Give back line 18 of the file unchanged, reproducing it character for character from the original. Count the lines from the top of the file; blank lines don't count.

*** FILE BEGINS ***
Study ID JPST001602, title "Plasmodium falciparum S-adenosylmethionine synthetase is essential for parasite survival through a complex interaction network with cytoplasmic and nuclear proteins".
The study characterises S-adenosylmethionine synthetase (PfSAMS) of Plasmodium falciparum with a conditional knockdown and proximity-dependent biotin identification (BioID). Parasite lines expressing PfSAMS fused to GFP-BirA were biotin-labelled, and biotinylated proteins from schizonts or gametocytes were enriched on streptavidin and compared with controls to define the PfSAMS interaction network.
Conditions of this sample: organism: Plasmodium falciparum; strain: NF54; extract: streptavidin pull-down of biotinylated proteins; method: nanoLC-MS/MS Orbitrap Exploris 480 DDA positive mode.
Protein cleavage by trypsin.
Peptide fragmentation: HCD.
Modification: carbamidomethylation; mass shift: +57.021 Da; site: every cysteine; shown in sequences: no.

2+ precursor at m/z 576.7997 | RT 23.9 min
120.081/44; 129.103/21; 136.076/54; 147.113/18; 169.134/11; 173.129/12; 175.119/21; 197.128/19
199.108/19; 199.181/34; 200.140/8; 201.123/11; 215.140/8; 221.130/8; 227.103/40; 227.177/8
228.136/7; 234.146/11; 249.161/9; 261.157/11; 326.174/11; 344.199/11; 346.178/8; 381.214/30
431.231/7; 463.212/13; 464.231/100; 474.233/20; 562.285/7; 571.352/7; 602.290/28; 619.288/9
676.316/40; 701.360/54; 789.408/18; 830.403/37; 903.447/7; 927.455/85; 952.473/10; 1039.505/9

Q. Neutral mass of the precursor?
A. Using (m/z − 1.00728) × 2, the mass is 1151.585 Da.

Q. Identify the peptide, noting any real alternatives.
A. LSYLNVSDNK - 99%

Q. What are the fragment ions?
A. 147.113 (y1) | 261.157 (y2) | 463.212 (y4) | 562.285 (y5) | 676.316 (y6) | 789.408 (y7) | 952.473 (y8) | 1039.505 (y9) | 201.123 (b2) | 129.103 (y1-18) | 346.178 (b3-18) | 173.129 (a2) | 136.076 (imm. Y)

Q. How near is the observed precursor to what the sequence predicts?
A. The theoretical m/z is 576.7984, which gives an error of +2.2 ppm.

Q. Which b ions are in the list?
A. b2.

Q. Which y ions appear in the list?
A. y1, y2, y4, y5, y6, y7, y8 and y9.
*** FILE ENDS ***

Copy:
A. 147.113 (y1) | 261.157 (y2) | 463.212 (y4) | 562.285 (y5) | 676.316 (y6) | 789.408 (y7) | 952.473 (y8) | 1039.505 (y9) | 201.123 (b2) | 129.103 (y1-18) | 346.178 (b3-18) | 173.129 (a2) | 136.076 (imm. Y)